Humanizing ‘Dry’ Data Is Only Part of the Challenge for Community News
I’m utterly convinced that data will be the salvation of community news sites, both in delivering more audience-engaging content and doing so cost-effectively. But “humanizing” data is only one piece of the challenge and not the hardest.
The subject came up during a panel at the recent Street Fight Summit in New York, when EveryBlock‘s president Brian Addison said sites need to put a human layer between the audience and “dry and creepy” data. At EveryBlock, neighbors are encouraged to provide the missing humanity.
But the big problem in community journalism is not data that’s dry and creepy. It’s data that’s incomplete, badly formatted, sloppily collected or — most serious of all — withheld. I’m encountering all four problems while putting together the demo for my Local America project to rate communities across a wide spectrum of livability categories.
The demo community I chose is historic Anacostia, a community that is 97% black on “the east side of the river” part of Washington, D.C., which most Washingtonians have never visited except as commuters on the freeway traveling from and to suburban Maryland. I picked Anacostia because, after 50 years of neglect and worse, it’s starting to come back, which will make for a strong, multifaceted running story.
Schools are a big issue in Anacostia. At Anacostia High School, the students (almost 100% of them are black) perform poorly, according to standard metrics, such as math and reading tests, truancy, and graduation. It would have been easy for me to sling together data points that would show how bad the school was. Truancy, for instance, runs at a record high rate of 42% at Anacostia High, according to the city. That rate got bandied around in the news media, and there was a collective shaking of heads.
Something told me to check that number, though. I started with District of Columbia Public Schools. I put my questions to a public information officer and was stonewalled. That forced me to go the Freedom of Information Act route. But this will take a month for results, if that.
In the meantime, I called Paul Penniman, director of the Resources for Inner-City Children nonprofit that was leading one of the anti-truancy programs at Anacostia High. I asked Penniman about the 42% truancy number. He said, yes, probably 42% of the students were absent without an excuse at least 15 times a year (the definition of truancy), but in many cases, it wasn’t their fault. Some students, he said, had to babysit siblings or do other chores and others were subject to an array of traumas including physical and sexual abuse. Some were also pregnant. Penniman said it isn’t hard to rack up 15 absences over nine months if you have to babysit your little brother. But the student who is babysitting is counted as truant.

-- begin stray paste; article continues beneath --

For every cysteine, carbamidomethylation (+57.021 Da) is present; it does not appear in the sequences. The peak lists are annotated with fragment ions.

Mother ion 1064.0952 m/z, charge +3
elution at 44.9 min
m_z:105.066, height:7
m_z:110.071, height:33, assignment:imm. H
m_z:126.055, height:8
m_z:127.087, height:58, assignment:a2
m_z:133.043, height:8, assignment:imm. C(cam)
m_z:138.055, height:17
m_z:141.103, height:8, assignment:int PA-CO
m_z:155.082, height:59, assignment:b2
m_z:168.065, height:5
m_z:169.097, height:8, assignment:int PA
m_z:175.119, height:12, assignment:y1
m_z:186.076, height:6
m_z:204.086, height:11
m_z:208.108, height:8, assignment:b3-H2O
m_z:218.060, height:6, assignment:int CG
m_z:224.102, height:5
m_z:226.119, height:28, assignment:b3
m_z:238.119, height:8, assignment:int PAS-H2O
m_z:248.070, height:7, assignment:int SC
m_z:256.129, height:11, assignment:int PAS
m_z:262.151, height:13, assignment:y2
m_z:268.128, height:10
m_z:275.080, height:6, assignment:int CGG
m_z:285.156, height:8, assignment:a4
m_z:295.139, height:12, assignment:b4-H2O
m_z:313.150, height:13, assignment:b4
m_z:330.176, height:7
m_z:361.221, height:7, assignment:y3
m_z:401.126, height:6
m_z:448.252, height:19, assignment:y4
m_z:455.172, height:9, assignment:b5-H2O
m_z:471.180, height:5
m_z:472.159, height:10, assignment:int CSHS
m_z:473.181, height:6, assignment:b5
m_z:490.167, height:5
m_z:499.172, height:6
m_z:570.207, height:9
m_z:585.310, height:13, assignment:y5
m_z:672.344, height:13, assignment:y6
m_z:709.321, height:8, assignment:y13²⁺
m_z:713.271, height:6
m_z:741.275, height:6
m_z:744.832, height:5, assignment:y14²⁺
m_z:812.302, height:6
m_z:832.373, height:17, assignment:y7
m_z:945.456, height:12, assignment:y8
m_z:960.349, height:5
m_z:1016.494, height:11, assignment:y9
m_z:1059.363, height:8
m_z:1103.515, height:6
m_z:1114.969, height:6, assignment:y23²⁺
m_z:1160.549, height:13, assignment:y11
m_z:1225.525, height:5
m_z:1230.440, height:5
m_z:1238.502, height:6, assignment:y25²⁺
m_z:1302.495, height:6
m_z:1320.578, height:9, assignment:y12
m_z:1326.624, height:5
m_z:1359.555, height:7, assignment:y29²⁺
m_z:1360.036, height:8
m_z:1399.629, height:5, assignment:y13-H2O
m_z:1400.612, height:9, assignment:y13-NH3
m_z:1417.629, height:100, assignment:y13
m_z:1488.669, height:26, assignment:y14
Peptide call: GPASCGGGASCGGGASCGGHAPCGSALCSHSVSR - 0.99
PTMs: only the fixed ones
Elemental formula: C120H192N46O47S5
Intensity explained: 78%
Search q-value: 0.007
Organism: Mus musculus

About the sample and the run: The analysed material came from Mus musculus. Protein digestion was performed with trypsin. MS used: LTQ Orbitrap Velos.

One of his biggest frustrations, Penniman said, was in trying to obtain accurate and timely information on unexcused absences from the reporting system used by Anacostia High. The system, he said, delivered false positives and, because it was so slow, missed trends that should have been red-flagged earlier.
Penniman gave me some great stories of successes by his program in helping 19 of 80 “truant” students return to school over one year. Their narratives — like the one of Mercedes, who graduated while raising her two babies — do help to humanize the issue. But even without the Mercedeses, the story of the D.C. schools’ truancy data is a powerful one.
The story’s power comes in how D.C., despite its national reputation for “open data,” is not doing nearly enough to get the good and reliable information out there. I shouldn’t have to go the FOIA route to obtain basic truancy data. Penniman should not have to rely on a truancy reporting system that sends out false alarms and misses real problems. And I’m sure other municipalities are messing with data, either wittingly or otherwise, the same way D.C. is.
We may think we’re drowning in data, but we need a lot more of it that’s more timely and on the issues that really matter. We need good reporting systems on truancy (real truancy), teacher-effectiveness programs, minority students’ academic achievement, and the progress of individual students through all their years. I think the community wants those performance numbers, too.
If we get that data, even without a human layer, we’ll get better journalism, at a cost-effective price. And, most important of all, we’ll get better communities.
Tom Grubisich authors The New News column for Street Fight. He is editorial director of LocalAmerica, which is partnering with InstantAtlas to develop sites that will present how communities rate in livability. Local America is featured on the Reynolds Journalism Institute’s Pivot Point site.